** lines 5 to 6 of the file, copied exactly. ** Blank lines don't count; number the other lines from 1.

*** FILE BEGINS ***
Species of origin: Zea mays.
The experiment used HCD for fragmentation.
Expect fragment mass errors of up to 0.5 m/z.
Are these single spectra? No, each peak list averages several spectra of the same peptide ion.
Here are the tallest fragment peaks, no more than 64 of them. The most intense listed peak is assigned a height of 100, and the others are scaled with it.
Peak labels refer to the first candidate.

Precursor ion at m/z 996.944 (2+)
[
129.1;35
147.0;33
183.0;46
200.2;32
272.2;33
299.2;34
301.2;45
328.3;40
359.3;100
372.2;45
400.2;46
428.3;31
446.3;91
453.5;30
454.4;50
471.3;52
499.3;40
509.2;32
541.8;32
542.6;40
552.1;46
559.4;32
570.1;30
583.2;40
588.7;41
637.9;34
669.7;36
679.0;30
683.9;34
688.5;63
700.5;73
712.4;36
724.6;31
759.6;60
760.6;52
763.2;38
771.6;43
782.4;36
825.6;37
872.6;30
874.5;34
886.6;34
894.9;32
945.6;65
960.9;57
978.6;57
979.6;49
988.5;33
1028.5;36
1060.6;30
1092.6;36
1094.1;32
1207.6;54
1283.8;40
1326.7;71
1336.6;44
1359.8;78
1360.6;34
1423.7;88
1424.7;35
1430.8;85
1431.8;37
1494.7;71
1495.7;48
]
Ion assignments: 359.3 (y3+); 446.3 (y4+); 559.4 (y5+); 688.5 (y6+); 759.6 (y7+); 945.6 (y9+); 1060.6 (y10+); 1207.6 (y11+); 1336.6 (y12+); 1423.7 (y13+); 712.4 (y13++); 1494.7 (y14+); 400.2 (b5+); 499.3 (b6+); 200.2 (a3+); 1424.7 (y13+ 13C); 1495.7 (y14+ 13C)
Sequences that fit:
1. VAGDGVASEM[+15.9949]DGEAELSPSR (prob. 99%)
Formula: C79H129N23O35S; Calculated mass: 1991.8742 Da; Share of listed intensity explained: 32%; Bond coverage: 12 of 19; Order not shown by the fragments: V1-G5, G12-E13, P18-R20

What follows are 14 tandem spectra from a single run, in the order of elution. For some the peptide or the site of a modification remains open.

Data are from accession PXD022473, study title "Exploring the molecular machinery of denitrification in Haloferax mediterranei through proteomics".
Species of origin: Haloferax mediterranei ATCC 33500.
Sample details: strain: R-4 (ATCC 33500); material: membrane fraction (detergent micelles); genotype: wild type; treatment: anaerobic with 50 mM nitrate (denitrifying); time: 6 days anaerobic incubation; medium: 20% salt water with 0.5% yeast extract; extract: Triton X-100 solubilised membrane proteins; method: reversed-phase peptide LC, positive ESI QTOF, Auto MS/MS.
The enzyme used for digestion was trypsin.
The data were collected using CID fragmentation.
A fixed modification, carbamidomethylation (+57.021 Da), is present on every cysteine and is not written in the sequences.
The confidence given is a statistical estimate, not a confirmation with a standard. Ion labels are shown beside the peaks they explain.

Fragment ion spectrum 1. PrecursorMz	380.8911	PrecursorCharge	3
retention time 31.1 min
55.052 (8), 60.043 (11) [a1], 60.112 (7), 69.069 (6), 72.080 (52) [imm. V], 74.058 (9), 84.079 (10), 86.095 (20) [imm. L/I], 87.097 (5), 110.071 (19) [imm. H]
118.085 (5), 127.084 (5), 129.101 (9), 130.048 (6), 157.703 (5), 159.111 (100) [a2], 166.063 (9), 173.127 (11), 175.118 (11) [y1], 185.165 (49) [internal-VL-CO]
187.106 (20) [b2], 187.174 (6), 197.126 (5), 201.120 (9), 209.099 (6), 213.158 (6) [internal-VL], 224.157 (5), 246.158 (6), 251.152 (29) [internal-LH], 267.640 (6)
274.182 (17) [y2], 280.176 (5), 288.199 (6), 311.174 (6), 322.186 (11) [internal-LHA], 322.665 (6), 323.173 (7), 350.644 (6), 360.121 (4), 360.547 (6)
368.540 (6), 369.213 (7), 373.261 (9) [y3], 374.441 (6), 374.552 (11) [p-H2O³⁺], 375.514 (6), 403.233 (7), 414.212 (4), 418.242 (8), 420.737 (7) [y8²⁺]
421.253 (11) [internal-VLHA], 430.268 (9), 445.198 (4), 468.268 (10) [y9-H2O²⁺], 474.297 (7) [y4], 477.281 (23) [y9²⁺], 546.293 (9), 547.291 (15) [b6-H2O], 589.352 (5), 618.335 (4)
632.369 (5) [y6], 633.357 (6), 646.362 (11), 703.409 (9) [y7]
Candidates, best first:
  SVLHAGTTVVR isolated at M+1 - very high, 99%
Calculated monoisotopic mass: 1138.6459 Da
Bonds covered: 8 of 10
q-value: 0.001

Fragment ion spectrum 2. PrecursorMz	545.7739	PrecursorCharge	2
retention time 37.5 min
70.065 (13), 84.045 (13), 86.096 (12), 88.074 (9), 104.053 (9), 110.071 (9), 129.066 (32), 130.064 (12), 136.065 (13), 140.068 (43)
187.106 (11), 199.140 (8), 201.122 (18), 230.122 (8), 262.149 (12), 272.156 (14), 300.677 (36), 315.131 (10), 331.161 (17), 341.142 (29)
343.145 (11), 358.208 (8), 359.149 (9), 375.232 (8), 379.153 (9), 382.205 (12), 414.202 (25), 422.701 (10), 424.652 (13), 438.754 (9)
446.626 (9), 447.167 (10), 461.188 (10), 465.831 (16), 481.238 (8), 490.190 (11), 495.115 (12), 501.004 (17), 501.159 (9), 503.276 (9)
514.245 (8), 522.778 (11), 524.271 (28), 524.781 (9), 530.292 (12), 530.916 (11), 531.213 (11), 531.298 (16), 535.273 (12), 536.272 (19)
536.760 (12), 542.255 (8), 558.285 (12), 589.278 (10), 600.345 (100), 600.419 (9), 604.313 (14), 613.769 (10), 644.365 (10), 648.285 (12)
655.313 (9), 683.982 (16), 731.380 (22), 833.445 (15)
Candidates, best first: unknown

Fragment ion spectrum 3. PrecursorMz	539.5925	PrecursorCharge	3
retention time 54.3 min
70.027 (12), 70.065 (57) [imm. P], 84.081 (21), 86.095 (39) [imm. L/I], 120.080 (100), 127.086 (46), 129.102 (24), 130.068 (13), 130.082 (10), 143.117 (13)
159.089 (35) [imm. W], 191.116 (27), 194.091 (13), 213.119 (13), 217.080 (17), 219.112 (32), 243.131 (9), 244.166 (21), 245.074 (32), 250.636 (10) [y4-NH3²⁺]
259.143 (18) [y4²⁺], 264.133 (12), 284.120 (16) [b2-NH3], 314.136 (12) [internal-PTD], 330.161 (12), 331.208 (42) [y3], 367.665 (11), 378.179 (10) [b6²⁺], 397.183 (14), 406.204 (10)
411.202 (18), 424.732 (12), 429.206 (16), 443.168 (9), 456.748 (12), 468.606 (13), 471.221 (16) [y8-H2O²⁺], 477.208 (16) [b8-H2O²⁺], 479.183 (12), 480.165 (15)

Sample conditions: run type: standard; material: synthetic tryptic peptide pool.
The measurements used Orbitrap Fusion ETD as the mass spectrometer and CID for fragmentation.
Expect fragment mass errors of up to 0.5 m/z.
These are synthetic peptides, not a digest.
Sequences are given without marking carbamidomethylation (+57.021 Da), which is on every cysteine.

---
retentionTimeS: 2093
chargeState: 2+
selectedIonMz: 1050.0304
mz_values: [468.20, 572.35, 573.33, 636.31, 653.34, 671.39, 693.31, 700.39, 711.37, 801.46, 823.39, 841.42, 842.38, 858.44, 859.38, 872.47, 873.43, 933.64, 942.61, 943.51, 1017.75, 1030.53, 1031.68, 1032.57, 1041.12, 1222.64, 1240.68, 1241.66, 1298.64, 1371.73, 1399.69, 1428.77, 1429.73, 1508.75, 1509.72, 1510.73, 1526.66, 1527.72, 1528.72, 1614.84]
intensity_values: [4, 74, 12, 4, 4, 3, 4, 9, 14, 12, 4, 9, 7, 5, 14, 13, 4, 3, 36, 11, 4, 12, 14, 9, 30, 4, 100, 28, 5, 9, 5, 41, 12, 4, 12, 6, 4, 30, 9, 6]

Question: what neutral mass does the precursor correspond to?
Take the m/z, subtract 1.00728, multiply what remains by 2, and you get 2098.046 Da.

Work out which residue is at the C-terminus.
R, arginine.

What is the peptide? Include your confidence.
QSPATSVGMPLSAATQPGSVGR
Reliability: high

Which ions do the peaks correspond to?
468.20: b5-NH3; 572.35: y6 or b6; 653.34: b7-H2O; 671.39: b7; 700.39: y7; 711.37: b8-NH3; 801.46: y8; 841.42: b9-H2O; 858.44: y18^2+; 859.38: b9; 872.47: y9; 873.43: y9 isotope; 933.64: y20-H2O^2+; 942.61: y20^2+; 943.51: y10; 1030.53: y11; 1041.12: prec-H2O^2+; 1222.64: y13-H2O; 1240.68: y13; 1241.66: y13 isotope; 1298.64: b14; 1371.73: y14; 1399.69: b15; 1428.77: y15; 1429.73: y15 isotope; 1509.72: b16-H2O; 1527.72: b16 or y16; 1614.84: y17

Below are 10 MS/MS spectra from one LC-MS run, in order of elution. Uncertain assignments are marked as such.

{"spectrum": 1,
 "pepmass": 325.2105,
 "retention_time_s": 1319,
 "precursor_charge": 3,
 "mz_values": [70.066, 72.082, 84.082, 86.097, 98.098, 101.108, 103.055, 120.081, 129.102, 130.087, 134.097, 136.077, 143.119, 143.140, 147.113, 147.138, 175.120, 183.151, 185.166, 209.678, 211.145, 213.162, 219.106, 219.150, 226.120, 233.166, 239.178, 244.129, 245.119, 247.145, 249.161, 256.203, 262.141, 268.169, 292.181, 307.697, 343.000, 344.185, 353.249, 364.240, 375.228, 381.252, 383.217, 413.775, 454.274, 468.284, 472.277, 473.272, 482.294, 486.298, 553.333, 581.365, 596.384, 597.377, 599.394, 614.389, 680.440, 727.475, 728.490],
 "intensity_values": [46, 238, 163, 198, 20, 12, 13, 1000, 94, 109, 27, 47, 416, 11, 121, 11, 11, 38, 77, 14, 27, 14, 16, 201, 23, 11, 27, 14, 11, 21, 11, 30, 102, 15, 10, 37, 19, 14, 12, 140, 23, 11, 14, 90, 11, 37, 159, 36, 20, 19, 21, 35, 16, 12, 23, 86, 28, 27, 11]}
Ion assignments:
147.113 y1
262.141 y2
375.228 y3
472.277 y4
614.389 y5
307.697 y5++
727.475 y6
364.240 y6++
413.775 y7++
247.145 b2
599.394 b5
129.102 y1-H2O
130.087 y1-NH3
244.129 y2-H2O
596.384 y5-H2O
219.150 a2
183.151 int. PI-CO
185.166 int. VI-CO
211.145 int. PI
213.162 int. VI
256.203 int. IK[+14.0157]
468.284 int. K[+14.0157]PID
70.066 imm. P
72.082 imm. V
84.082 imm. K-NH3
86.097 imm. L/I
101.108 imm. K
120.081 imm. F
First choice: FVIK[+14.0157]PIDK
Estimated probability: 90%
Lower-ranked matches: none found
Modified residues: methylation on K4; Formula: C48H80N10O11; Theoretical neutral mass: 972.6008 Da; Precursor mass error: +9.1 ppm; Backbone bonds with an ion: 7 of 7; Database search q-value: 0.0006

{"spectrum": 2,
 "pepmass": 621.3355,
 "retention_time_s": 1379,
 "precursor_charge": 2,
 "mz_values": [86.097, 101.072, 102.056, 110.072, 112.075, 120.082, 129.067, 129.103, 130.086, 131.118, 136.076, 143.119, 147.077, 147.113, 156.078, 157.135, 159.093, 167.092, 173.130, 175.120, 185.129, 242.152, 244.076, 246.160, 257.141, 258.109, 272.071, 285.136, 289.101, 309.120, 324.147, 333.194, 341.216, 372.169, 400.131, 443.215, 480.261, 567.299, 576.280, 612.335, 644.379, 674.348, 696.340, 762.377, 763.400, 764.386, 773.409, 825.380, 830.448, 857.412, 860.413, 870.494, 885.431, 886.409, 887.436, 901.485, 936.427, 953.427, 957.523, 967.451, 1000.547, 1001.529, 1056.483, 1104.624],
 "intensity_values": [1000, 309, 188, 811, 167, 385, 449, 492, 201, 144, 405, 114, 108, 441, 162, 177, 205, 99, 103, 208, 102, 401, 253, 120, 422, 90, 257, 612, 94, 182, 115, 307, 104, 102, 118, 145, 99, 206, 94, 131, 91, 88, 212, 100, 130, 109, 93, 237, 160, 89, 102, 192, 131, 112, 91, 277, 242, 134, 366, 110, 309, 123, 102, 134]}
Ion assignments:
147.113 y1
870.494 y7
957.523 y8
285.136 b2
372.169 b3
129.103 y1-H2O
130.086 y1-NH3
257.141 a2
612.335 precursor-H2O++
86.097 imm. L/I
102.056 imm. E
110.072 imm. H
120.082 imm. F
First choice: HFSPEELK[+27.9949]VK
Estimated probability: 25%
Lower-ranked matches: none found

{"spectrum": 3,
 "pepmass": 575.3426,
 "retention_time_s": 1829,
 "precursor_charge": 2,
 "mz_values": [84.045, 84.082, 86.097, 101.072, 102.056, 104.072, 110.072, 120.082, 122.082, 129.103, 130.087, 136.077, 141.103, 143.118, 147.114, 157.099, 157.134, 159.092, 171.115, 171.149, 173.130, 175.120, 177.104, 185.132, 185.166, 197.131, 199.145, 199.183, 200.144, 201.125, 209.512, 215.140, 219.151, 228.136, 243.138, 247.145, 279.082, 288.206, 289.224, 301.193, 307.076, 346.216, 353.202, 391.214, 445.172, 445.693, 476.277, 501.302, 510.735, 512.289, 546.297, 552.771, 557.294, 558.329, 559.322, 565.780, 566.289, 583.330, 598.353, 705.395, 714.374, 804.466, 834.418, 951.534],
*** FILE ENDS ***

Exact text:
Here are the tallest fragment peaks, no more than 64 of them. The most intense listed peak is assigned a height of 100, and the others are scaled with it.
Peak labels refer to the first candidate.